One year later: wood ducks mark an Eagle Scouts’ success

One year later: wood ducks mark an Eagle Scouts’ success

Several baby wood ducks were hatched at Lake Granbury this year thanks to a teenager whose successful Eagle Scout project provided safe, cozy nests across the reservoir.

In 2019, Robert Irion worked with the Brazos River Authority to install 15 wood duck nesting boxes.

During the first breeding season, 12 were used, surprising everyone.

Kyle Lewis and Robert Irion
Kyle Lewis and Robert Irion

“My parents and I were hoping to have at least three boxes used this first year,” said Irion, a senior at Plano West Senior High. “So, having 12 boxes used and one box used twice was a great surprise!”

BRA Lake Granbury Project Manager/Program Coordinator Kyle Lewis said he views Irion’s project as a “huge success.”

“I think that’s incredible for the first year they are out for 12 of the 15 boxes to be used,” Lewis said. “I had told him if he could get five of the 15, it would be successful.”

Irion said his advisor originally suggested building duck boxes as his Eagle Scout project because he enjoyed hunting, and his family often visited their lake house on BRA’s Lake Granbury in Hood County.

Nesting boxes are a great way to provide a place for wildlife to raise their young. Wood duck females typically build nests in tree cavities near wetlands, according to Ducks Unlimited. Unfortunately, in many areas, wood ducks have difficulty finding suitable natural nesting sites.

“Wood ducks in Texas are an important aspect of the wildlife community,” according to a report by the Texas Parks and Wildlife Department. “Their uniqueness makes them valuable not only to hunters but also to birdwatchers or people who seldom encounter the exquisite beauty of this “native” Texan.”

Lewis said it is very important that anyone on the reservoir who sees a nesting box avoid disturbing them in any way. Each one of Irion’s nesting boxes includes a plate that reads:

Do Not Disturb

Wood Duck Nesting Box

Placed with permission of Brazos River Authority

2019-2020 Eagle Scout Project

“We want the public to enjoy them, but from a distance,” Lewis said.

Wood duck nesting box

Irion didn’t just make and place the wood duck nesting boxes. He took it a step further.

“Throughout the COVID pandemic, my parents and I were able to spend a lot of time out at the lake due to remote school and work. I was able to observe and document every stage of the wood duck nesting process,” he said. “All of the boxes have been cleaned out and are ready for the 2021 nesting season. I am excited to see how many boxes will be used in this upcoming season.”

Irion said had he known so many boxes would be used this first year, he may have considered placing more boxes. Nesting begins around March and can extend through July, according to the U.S. Fish and Wildlife Service.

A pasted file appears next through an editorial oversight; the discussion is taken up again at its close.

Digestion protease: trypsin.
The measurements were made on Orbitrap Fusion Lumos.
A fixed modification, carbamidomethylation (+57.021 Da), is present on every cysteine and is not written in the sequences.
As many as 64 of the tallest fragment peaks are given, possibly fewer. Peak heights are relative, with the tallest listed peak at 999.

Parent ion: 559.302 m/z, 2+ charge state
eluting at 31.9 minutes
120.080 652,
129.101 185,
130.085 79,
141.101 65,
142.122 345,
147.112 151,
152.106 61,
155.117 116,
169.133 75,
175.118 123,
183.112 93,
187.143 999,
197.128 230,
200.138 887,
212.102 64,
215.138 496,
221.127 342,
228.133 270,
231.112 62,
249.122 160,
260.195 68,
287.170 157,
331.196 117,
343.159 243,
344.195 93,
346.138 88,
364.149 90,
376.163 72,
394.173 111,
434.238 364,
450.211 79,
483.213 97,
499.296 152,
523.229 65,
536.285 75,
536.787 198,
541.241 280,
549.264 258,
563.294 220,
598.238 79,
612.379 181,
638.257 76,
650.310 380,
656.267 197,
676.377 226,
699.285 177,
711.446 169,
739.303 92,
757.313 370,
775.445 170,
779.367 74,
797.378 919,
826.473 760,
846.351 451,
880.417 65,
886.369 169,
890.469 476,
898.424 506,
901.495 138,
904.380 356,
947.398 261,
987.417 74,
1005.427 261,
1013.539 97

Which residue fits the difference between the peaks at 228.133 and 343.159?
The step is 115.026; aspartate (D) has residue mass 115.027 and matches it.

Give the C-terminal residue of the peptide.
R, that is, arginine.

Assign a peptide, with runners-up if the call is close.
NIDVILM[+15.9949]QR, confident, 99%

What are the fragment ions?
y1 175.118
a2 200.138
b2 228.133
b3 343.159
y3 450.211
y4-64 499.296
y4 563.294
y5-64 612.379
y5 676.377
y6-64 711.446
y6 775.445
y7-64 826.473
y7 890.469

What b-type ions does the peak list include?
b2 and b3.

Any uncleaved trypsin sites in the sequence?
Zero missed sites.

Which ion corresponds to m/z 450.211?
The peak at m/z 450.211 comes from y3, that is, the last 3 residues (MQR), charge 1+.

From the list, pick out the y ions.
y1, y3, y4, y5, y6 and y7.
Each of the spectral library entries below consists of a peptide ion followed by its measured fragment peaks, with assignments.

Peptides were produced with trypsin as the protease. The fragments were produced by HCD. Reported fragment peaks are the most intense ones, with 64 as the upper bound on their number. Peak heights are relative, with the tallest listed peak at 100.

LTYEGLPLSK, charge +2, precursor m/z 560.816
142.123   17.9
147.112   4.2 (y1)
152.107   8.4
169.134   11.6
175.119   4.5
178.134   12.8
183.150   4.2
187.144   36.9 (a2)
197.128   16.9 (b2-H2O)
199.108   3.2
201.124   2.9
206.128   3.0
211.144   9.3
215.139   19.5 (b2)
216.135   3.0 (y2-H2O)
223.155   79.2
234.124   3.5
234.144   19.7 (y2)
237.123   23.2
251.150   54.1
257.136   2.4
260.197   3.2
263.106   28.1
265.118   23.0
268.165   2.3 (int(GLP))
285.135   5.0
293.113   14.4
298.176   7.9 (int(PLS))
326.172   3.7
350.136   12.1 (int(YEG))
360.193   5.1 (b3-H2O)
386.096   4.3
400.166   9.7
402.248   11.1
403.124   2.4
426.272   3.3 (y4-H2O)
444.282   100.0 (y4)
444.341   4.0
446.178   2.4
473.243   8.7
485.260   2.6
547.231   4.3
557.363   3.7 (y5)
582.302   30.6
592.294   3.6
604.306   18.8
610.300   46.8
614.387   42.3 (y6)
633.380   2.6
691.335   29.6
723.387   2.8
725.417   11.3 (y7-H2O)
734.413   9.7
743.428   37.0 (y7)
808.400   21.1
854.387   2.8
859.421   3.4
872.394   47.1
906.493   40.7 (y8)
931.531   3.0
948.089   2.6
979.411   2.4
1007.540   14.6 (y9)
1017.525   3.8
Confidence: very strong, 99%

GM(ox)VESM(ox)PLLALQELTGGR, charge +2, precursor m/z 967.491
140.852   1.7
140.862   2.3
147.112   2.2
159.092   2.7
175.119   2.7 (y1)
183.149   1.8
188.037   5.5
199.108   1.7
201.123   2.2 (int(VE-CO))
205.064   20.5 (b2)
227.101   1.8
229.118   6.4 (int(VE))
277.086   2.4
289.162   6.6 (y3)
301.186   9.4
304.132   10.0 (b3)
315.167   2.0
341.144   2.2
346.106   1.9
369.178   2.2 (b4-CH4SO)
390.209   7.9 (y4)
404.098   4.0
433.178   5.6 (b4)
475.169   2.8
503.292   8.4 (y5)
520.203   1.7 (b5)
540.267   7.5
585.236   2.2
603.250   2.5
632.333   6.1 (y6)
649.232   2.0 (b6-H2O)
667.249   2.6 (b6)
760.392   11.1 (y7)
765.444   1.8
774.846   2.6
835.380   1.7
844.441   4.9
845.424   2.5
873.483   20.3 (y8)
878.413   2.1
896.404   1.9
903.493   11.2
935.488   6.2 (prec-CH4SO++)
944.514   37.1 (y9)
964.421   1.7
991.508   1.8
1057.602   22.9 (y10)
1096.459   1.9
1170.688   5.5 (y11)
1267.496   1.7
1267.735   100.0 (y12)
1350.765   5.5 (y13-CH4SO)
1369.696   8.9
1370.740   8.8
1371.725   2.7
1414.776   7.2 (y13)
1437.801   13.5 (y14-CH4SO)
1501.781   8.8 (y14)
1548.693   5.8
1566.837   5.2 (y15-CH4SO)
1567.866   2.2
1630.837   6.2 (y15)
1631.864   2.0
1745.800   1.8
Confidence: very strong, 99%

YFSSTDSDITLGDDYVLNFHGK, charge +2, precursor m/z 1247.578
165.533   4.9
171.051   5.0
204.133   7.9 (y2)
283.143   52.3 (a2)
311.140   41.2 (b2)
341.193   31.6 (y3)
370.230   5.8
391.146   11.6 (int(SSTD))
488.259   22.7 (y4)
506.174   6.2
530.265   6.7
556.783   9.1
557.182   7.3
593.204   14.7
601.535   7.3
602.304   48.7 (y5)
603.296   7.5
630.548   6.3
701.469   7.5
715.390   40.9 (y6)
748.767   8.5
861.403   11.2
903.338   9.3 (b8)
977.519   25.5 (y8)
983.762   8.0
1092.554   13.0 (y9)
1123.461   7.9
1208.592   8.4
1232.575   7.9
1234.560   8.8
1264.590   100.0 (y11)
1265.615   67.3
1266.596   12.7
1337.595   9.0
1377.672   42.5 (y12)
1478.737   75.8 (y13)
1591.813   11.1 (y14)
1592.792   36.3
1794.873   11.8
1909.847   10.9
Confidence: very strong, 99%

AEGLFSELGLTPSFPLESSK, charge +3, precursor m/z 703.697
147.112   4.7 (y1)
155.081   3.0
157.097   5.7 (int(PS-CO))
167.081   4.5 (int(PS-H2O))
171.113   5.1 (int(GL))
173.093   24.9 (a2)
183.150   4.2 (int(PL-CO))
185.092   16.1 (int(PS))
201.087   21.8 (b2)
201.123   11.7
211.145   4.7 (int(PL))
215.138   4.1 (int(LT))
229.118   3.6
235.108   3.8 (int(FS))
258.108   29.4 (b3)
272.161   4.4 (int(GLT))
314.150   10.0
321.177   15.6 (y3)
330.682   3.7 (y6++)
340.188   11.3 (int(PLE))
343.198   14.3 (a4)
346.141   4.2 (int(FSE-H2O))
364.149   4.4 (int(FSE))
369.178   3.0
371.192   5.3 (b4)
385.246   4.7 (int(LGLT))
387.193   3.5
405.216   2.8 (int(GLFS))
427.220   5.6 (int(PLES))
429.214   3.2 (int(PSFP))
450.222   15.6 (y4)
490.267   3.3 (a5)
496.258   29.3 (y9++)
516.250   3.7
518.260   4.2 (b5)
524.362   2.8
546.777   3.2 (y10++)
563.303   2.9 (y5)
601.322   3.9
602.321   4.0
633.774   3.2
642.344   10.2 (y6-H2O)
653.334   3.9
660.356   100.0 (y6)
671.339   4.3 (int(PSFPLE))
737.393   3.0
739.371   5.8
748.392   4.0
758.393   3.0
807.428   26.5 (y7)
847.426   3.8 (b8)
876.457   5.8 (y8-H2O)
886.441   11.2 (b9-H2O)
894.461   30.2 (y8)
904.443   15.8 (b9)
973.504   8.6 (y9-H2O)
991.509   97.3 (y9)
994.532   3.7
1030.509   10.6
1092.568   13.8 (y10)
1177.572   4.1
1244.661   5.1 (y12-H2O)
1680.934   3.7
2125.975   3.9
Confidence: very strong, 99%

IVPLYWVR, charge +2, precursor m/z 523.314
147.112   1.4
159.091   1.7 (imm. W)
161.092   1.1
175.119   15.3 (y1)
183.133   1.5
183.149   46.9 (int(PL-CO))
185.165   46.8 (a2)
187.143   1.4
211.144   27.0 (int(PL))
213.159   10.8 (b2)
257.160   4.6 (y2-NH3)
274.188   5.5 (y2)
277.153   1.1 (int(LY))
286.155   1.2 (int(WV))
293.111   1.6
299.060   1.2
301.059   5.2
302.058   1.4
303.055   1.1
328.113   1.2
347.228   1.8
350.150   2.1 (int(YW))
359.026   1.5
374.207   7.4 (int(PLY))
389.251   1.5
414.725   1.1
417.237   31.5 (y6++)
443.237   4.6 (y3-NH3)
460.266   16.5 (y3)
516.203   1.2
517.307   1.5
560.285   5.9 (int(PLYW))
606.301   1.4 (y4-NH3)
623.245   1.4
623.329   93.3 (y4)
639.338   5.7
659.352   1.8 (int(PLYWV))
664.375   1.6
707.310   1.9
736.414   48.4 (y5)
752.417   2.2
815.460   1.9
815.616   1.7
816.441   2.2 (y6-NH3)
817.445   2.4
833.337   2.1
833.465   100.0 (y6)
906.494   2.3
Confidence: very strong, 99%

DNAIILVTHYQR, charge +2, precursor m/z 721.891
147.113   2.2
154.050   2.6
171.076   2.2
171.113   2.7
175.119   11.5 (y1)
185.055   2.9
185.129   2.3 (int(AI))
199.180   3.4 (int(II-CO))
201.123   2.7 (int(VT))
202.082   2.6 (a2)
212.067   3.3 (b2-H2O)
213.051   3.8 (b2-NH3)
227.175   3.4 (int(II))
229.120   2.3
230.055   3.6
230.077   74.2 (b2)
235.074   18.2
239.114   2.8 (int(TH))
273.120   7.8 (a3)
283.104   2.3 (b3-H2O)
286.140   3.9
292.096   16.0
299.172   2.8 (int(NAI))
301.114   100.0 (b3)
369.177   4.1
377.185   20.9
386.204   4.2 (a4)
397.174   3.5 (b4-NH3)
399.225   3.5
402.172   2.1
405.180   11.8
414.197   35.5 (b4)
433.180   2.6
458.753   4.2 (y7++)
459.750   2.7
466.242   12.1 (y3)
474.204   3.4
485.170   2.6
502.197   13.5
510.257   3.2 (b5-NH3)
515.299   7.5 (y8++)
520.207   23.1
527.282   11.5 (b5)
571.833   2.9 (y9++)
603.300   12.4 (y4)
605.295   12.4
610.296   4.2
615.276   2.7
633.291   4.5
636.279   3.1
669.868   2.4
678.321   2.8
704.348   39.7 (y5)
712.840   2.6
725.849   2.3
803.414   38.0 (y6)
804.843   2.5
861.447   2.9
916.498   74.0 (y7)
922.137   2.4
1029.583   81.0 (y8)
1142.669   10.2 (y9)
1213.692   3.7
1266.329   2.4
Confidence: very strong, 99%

Since becoming an Eagle Scout, Irion has been accepted to the four colleges. He said his top two choices are Eckerd College in St Petersburg, Florida, and Texas A&M Galveston, both of which provide excellent marine biology programs.

Becoming an Eagle Scout is the highest level of achievement or rank one can attain in the Boy Scouts of America. Since 1912, the Eagle Scout rank has represented a milestone accomplishment, recognized across the country.

Wood duck nesting box

Requirements include completing at least 21 merit badge requirements over a period of at least three years. The Eagle Scout Project is the last requirement for the revered rank, demanding extensive planning, project management, fund-raising, and volunteer direction. Before the rank is awarded, the Scout must pass an oral exam before a panel of adult leaders.

According to the Boy Scouts of America website, it’s not just an award. Achieving the rank of Eagle Scout is a state of being that continues throughout a lifetime. Some famous Eagle Scouts include former Presidents Gerald Ford and George W. Bush, Bill Gates, Neil Armstrong, and Sam Walton.

“I have stayed active in my troop, assisting other Scouts with their Eagle projects, but with COVID, there have been fewer in-person activities,” Irion said. “This summer, my father and I are going on two Boy Scout high adventure trips. The first is Northern Tier in Minnesota for a weeklong canoe trip through the boundary waters between Canada and the US. Within five days of returning, we are headed to Philmont Scout Ranch in Cimarron, New Mexico for a two weeklong backpacking trip. My parents and I continue to visit (Lake Granbury) almost every weekend, even though it’s too cold to take out the boat. I still fish around the dock and spend most of my time outside. We enjoy escaping the busy city and relaxing at the lake, something I will miss when I am at college.”


Left the nest

Left the nest

- Robert Irion